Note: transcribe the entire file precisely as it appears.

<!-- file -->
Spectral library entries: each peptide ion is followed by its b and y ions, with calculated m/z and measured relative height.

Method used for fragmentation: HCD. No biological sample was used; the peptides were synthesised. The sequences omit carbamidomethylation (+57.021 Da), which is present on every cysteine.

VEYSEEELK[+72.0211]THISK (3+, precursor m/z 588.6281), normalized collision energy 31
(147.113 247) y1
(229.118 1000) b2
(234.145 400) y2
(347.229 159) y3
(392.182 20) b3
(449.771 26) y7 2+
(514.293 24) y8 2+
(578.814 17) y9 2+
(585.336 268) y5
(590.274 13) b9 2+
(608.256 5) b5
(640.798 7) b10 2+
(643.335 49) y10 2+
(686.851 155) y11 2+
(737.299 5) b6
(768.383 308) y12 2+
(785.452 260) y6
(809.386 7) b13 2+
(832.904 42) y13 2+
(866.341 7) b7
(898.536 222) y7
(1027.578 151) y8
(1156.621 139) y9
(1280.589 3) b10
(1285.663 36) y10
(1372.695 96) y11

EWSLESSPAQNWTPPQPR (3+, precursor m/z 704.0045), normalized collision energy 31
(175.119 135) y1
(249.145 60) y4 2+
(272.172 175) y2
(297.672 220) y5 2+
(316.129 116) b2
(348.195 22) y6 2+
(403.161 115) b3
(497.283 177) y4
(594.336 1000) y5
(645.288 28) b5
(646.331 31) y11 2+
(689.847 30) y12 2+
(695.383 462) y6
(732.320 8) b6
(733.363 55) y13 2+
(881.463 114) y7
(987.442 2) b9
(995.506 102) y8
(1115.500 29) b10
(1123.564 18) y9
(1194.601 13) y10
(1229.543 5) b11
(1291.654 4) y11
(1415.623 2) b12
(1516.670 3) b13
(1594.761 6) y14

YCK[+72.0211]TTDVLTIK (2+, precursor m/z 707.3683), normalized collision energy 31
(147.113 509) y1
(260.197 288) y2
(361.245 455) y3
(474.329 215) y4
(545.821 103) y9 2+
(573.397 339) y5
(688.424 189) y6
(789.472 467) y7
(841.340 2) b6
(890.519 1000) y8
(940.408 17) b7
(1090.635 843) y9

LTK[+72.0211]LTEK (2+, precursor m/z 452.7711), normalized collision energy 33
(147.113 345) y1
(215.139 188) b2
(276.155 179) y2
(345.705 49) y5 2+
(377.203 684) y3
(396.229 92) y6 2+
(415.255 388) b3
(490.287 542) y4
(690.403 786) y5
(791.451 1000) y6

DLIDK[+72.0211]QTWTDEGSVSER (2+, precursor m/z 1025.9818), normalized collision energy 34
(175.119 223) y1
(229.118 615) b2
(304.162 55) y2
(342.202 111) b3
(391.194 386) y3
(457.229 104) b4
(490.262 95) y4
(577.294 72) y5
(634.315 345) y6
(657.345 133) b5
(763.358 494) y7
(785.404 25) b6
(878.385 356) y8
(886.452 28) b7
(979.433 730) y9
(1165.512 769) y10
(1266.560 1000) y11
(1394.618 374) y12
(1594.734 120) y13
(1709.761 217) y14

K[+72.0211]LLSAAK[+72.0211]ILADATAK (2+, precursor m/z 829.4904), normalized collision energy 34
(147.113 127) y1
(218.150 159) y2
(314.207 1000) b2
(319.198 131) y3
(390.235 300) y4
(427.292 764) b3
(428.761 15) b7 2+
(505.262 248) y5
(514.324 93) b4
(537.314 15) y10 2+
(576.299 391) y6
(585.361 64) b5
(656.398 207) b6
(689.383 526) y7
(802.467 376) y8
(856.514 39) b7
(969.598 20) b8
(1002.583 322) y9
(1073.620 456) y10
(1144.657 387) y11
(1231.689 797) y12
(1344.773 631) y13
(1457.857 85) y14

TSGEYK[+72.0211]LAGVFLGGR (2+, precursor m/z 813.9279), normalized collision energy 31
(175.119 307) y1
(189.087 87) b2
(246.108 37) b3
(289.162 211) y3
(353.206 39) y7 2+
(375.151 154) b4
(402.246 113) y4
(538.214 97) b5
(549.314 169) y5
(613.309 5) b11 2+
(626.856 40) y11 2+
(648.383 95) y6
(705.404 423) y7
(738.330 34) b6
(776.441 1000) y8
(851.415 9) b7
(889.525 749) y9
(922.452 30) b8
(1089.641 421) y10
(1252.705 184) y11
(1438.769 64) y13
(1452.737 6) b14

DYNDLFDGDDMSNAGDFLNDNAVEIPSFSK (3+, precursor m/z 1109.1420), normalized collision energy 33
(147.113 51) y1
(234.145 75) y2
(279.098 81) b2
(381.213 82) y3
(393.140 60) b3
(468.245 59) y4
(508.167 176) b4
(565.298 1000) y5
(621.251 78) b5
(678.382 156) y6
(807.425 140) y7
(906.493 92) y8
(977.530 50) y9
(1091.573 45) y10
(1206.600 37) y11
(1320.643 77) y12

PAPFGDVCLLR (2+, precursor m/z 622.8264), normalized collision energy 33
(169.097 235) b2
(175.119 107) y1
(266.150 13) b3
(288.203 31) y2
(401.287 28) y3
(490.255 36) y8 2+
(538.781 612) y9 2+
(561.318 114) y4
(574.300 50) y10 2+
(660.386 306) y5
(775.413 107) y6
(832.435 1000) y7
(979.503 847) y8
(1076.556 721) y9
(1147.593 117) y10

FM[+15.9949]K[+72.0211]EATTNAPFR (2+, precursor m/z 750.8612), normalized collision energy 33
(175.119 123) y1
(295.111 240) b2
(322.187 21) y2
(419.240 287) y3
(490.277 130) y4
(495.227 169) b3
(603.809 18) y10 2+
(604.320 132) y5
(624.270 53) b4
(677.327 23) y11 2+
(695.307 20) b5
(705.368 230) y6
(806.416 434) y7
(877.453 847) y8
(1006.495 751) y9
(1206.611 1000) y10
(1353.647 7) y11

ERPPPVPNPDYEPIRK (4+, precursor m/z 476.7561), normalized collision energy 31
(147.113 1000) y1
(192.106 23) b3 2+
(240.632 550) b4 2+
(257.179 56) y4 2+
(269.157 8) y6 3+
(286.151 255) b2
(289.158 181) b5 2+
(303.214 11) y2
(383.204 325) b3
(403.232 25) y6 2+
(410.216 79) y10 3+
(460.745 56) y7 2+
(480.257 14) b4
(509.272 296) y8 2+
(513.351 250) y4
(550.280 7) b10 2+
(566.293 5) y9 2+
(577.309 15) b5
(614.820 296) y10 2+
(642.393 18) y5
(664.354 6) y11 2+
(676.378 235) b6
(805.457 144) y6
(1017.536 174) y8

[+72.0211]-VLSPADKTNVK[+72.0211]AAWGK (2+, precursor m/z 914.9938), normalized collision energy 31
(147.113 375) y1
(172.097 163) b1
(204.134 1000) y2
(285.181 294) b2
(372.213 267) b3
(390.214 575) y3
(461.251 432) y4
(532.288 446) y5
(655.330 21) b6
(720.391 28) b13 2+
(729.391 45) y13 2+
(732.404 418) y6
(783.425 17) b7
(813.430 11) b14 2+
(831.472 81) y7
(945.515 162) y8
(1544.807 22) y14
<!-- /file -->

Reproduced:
Spectral library entries: each peptide ion is followed by its b and y ions, with calculated m/z and measured relative height.

Method used for fragmentation: HCD. No biological sample was used; the peptides were synthesised. The sequences omit carbamidomethylation (+57.021 Da), which is present on every cysteine.

VEYSEEELK[+72.0211]THISK (3+, precursor m/z 588.6281), normalized collision energy 31
(147.113 247) y1
(229.118 1000) b2
(234.145 400) y2
(347.229 159) y3
(392.182 20) b3
(449.771 26) y7 2+
(514.293 24) y8 2+
(578.814 17) y9 2+
(585.336 268) y5
(590.274 13) b9 2+
(608.256 5) b5
(640.798 7) b10 2+
(643.335 49) y10 2+
(686.851 155) y11 2+
(737.299 5) b6
(768.383 308) y12 2+
(785.452 260) y6
(809.386 7) b13 2+
(832.904 42) y13 2+
(866.341 7) b7
(898.536 222) y7
(1027.578 151) y8
(1156.621 139) y9
(1280.589 3) b10
(1285.663 36) y10
(1372.695 96) y11

EWSLESSPAQNWTPPQPR (3+, precursor m/z 704.0045), normalized collision energy 31
(175.119 135) y1
(249.145 60) y4 2+
(272.172 175) y2
(297.672 220) y5 2+
(316.129 116) b2
(348.195 22) y6 2+
(403.161 115) b3
(497.283 177) y4
(594.336 1000) y5
(645.288 28) b5
(646.331 31) y11 2+
(689.847 30) y12 2+
(695.383 462) y6
(732.320 8) b6
(733.363 55) y13 2+
(881.463 114) y7
(987.442 2) b9
(995.506 102) y8
(1115.500 29) b10
(1123.564 18) y9
(1194.601 13) y10
(1229.543 5) b11
(1291.654 4) y11
(1415.623 2) b12
(1516.670 3) b13
(1594.761 6) y14

YCK[+72.0211]TTDVLTIK (2+, precursor m/z 707.3683), normalized collision energy 31
(147.113 509) y1
(260.197 288) y2
(361.245 455) y3
(474.329 215) y4
(545.821 103) y9 2+
(573.397 339) y5
(688.424 189) y6
(789.472 467) y7
(841.340 2) b6
(890.519 1000) y8
(940.408 17) b7
(1090.635 843) y9

LTK[+72.0211]LTEK (2+, precursor m/z 452.7711), normalized collision energy 33
(147.113 345) y1
(215.139 188) b2
(276.155 179) y2
(345.705 49) y5 2+
(377.203 684) y3
(396.229 92) y6 2+
(415.255 388) b3
(490.287 542) y4
(690.403 786) y5
(791.451 1000) y6

DLIDK[+72.0211]QTWTDEGSVSER (2+, precursor m/z 1025.9818), normalized collision energy 34
(175.119 223) y1
(229.118 615) b2
(304.162 55) y2
(342.202 111) b3
(391.194 386) y3
(457.229 104) b4
(490.262 95) y4
(577.294 72) y5
(634.315 345) y6
(657.345 133) b5
(763.358 494) y7
(785.404 25) b6
(878.385 356) y8
(886.452 28) b7
(979.433 730) y9
(1165.512 769) y10
(1266.560 1000) y11
(1394.618 374) y12
(1594.734 120) y13
(1709.761 217) y14

K[+72.0211]LLSAAK[+72.0211]ILADATAK (2+, precursor m/z 829.4904), normalized collision energy 34
(147.113 127) y1
(218.150 159) y2
(314.207 1000) b2
(319.198 131) y3
(390.235 300) y4
(427.292 764) b3
(428.761 15) b7 2+
(505.262 248) y5
(514.324 93) b4
(537.314 15) y10 2+
(576.299 391) y6
(585.361 64) b5
(656.398 207) b6
(689.383 526) y7
(802.467 376) y8
(856.514 39) b7
(969.598 20) b8
(1002.583 322) y9
(1073.620 456) y10
(1144.657 387) y11
(1231.689 797) y12
(1344.773 631) y13
(1457.857 85) y14

TSGEYK[+72.0211]LAGVFLGGR (2+, precursor m/z 813.9279), normalized collision energy 31
(175.119 307) y1
(189.087 87) b2
(246.108 37) b3
(289.162 211) y3
(353.206 39) y7 2+
(375.151 154) b4
(402.246 113) y4
(538.214 97) b5
(549.314 169) y5
(613.309 5) b11 2+
(626.856 40) y11 2+
(648.383 95) y6
(705.404 423) y7
(738.330 34) b6
(776.441 1000) y8
(851.415 9) b7
(889.525 749) y9
(922.452 30) b8
(1089.641 421) y10
(1252.705 184) y11
(1438.769 64) y13
(1452.737 6) b14

DYNDLFDGDDMSNAGDFLNDNAVEIPSFSK (3+, precursor m/z 1109.1420), normalized collision energy 33
(147.113 51) y1
(234.145 75) y2
(279.098 81) b2
(381.213 82) y3
(393.140 60) b3
(468.245 59) y4
(508.167 176) b4
(565.298 1000) y5
(621.251 78) b5
(678.382 156) y6
(807.425 140) y7
(906.493 92) y8
(977.530 50) y9
(1091.573 45) y10
(1206.600 37) y11
(1320.643 77) y12

PAPFGDVCLLR (2+, precursor m/z 622.8264), normalized collision energy 33
(169.097 235) b2
(175.119 107) y1
(266.150 13) b3
(288.203 31) y2
(401.287 28) y3
(490.255 36) y8 2+
(538.781 612) y9 2+
(561.318 114) y4
(574.300 50) y10 2+
(660.386 306) y5
(775.413 107) y6
(832.435 1000) y7
(979.503 847) y8
(1076.556 721) y9
(1147.593 117) y10

FM[+15.9949]K[+72.0211]EATTNAPFR (2+, precursor m/z 750.8612), normalized collision energy 33
(175.119 123) y1
(295.111 240) b2
(322.187 21) y2
(419.240 287) y3
(490.277 130) y4
(495.227 169) b3
(603.809 18) y10 2+
(604.320 132) y5
(624.270 53) b4
(677.327 23) y11 2+
(695.307 20) b5
(705.368 230) y6
(806.416 434) y7
(877.453 847) y8
(1006.495 751) y9
(1206.611 1000) y10
(1353.647 7) y11

ERPPPVPNPDYEPIRK (4+, precursor m/z 476.7561), normalized collision energy 31
(147.113 1000) y1
(192.106 23) b3 2+
(240.632 550) b4 2+
(257.179 56) y4 2+
(269.157 8) y6 3+
(286.151 255) b2
(289.158 181) b5 2+
(303.214 11) y2
(383.204 325) b3
(403.232 25) y6 2+
(410.216 79) y10 3+
(460.745 56) y7 2+
(480.257 14) b4
(509.272 296) y8 2+
(513.351 250) y4
(550.280 7) b10 2+
(566.293 5) y9 2+
(577.309 15) b5
(614.820 296) y10 2+
(642.393 18) y5
(664.354 6) y11 2+
(676.378 235) b6
(805.457 144) y6
(1017.536 174) y8

[+72.0211]-VLSPADKTNVK[+72.0211]AAWGK (2+, precursor m/z 914.9938), normalized collision energy 31
(147.113 375) y1
(172.097 163) b1
(204.134 1000) y2
(285.181 294) b2
(372.213 267) b3
(390.214 575) y3
(461.251 432) y4
(532.288 446) y5
(655.330 21) b6
(720.391 28) b13 2+
(729.391 45) y13 2+
(732.404 418) y6
(783.425 17) b7
(813.430 11) b14 2+
(831.472 81) y7
(945.515 162) y8
(1544.807 22) y14